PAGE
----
*posted with permission from the onlineredlineguide
Beginning as early as 1968, Mattel promoted the Hot Wheels brand by partnering with other companies for promotional offerings of Hot Wheels.
1968 Hi C Mail-In Offer
In 1968, Hi C, a sugar laced fruit punch, hosted a mail-in offer for one of four 1968 castings. The packaging of the car as received is not known.
Label from a Can of Hi-C
1968 Hi-C Promo Mail in Coupon
1969 Duz Soap Promo
The DUZ Soap promo offered a free normal production BP when purchased with a “King Sized” box of soap.
Blisterpack with Duz Sticker
1969 Burry’s Cookie Puzzle Prize Offer
A little known cookie company offered Hot Wheels cars as a prize in a puzzle promotion. Each box contained a puzzle piece. Collect all three pieces of a puzzle and win the prize shown in the puzzle. No puzzle pieces are known to have survived.
Burry Cookie Box
Rear of the box
Details of the promotion
1969 Signal Oil Company Promo
The Signal Companies traced their history to the Signal Gasoline company, founded by Samuel B. Mosher in 1922. It renamed itself to Signal Gas & Oil in 1928 to reflect its expanding businesses; by the 1950s, Signal was the largest independent oil company on the West Coast of the United States. In 1964, Signal merged with the Garrett Corporation, an aerospace company, and the combined company adopted “The Signal Companies” as its corporate name in 1968.
Signal Oil Trifold Promotional Brochure
Dated 1969, this trifold brochure offers Hot Wheels for bargain prices with a ten gallon purchase!
Center Outside Panel
Left Outside Panel
Right Outside Panel
Inside is a Checklist
Many all of the cars shown here appear to be non-production!
1970 Coca Cola Snake and Mongoose Promo
In 1970, Coke sponsored a promo to get the Snake and Mongoose Funny Cars.
Mail in Coupon
Counter Top Sign
1971 Prell Shampoo
Prell Shampoo, a Proctor and Gamble product, featured a custom package that included a normal car. Complete intact packages are very rare.
Front of the Prell Promo Package
Back of the Prell Promo Package
1971 Gleem Toothpaste
Similar in design to the Prell packaging, the Gleem Toothpaste promo featured a custom package that included a normal car. Complete intact packages are very rare.
Python on a Gleem Package with no toothpaste
1971 Lux Soap
The Lux Soap promo was only offered in Canada. Once extremely rare, a couple of stashes of the Lux packages have surfaced over the years. The count is probably still only about 100 known packages.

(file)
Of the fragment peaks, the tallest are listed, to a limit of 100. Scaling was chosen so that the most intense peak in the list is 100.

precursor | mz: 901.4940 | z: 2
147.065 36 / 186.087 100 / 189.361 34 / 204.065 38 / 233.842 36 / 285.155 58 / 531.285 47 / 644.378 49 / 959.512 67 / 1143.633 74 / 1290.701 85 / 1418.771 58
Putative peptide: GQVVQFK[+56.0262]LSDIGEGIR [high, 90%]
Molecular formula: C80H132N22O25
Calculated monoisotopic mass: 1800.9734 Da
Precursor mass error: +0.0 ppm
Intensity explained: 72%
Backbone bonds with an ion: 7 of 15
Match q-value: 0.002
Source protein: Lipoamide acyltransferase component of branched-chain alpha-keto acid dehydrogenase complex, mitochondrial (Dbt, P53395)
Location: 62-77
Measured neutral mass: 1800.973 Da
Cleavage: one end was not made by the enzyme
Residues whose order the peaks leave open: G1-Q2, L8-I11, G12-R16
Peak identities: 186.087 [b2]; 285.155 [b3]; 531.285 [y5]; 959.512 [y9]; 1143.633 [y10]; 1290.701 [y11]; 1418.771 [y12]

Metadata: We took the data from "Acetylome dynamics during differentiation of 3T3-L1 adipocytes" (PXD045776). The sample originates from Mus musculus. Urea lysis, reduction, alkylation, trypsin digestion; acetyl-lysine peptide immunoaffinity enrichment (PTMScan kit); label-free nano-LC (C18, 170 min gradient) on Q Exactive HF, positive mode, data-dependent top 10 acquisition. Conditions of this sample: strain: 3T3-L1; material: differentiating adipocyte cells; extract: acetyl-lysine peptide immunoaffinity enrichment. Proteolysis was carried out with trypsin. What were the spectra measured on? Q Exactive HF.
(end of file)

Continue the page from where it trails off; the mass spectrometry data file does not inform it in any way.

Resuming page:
Print Ad for Lux Soap Promo showing the hanging BP
Lux Soap Promo Hanging blister pack
1971 Dole Pineapple Juice Promo
A mail-in promotion featured on cans of Dole Pineapple Juice . 60 Cents plus four labels for each car!
Dole Pineapple Juice Label
Dole Promo Cars as Received
1971 Eskimo Pie
1970-72 Shell Gas Station Promotions
For several years running, Shell offered regular blister packed Hot Wheels as an incentive to “Fill Up”. The cars and the BP’s were in no way special but the promotional posters are documentary of the promotion.
Gas Station Poster
Shell also sponsored a “coin game”, where coins were given out with a purchase and prizes were awarded for certain combinations of coins The coins are quite hard to find.
Shell Coin Game Card
1973 Shell Promotion
During 1973, the Shell Oil Company continued their tradition of using Hot Wheels as a promotional item. The 10 castings used in the promo underwent minor changes to reduce the cost of each car. With some exceptions, each car was made in six colors.
Shell Promo Jet Threat in Baggie
The cars were sold in a small plastic bag, sealed with a stapled header card.
1975 Herfy’s Promotion
In 1975, a restaurant chain in the Pacific northwest, called Herfy’s used Hot Wheels as a promotional item. Six castings were used in the promotion each in the normal production color with additional tampos.
1975 Herfy’s Promotion
1975 Herfy’s Promotion Cars
1980 Wisconsin Toy Company
In 1975 or so, Mattel contracted with a soap company, believed to be Proctor and Gamble, to provide Hot Wheels for a promotion. Five castings were selected and the tooling was modified, replacing the metal bases with black plastic, presumably to reduce costs. However, for reasons unknown, the promotion was cancelled before manufacturing of the cars was completed. The Hong Kong production runs on four of the five castings were fully completed but the fifth was cut short. Stock of four of the castings went into storage and were subsequently sold to a third party who put them into baggies with header cards, i.e. “The Wisconsin Toy Company”. The short run fifth casting apparently went to Japan and was included in the Japanese Red Box releases.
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